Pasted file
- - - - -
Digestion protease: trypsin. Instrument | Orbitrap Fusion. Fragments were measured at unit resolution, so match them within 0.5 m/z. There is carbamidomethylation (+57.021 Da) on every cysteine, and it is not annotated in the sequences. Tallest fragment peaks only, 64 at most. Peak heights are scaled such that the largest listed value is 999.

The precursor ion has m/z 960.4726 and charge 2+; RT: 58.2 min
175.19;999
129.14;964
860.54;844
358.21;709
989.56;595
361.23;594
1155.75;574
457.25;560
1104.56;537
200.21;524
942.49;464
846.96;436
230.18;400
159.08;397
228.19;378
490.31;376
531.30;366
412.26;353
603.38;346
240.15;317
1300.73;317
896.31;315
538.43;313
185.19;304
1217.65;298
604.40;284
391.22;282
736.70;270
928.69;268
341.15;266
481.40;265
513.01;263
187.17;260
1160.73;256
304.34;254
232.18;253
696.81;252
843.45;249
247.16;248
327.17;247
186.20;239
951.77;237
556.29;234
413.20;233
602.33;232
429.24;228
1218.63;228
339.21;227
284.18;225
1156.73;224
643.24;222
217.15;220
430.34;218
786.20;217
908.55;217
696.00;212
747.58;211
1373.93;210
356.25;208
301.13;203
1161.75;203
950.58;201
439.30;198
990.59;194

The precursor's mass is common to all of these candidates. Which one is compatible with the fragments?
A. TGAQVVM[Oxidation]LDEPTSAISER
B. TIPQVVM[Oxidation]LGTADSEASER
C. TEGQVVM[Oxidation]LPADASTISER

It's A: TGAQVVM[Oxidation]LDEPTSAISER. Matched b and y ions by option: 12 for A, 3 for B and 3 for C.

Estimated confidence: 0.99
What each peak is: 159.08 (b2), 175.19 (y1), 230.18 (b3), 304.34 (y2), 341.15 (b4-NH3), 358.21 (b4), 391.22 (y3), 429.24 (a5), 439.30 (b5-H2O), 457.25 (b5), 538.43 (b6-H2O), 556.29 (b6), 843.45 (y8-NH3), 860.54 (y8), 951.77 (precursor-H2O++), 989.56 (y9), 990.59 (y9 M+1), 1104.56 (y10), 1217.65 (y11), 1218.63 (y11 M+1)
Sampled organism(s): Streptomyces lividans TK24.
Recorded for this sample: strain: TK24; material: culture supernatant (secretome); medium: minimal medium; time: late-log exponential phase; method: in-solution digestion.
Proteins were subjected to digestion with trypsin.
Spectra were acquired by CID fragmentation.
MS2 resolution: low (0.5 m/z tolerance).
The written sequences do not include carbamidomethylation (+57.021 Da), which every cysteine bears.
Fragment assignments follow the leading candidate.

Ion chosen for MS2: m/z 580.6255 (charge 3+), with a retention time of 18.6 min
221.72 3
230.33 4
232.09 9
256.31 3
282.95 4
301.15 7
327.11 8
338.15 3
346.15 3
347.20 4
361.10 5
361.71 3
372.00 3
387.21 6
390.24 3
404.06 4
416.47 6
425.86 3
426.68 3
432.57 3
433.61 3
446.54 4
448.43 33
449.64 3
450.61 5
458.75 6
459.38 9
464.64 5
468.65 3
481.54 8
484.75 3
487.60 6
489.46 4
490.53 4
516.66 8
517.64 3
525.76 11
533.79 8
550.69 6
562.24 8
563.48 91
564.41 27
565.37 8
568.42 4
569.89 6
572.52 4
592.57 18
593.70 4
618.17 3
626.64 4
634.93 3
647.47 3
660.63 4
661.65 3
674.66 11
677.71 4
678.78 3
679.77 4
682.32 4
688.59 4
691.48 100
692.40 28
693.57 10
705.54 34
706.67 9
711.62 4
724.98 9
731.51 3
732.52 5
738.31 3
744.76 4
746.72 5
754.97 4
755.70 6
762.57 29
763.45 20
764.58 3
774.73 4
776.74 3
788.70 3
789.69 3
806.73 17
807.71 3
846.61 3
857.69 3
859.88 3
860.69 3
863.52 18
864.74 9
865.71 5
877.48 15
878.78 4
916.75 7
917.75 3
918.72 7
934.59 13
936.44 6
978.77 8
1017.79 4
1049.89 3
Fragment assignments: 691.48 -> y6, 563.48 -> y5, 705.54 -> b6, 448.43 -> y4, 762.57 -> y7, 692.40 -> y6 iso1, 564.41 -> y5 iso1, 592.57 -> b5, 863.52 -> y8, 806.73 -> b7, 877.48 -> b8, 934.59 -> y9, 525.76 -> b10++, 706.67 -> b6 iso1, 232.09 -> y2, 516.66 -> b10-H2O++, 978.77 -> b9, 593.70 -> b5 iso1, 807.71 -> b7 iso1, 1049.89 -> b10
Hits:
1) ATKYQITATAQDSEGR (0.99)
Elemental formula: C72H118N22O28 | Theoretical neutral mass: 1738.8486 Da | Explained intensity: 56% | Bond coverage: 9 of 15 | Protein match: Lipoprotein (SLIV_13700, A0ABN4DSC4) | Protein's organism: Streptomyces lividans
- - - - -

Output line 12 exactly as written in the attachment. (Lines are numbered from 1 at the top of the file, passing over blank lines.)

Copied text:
200.21;524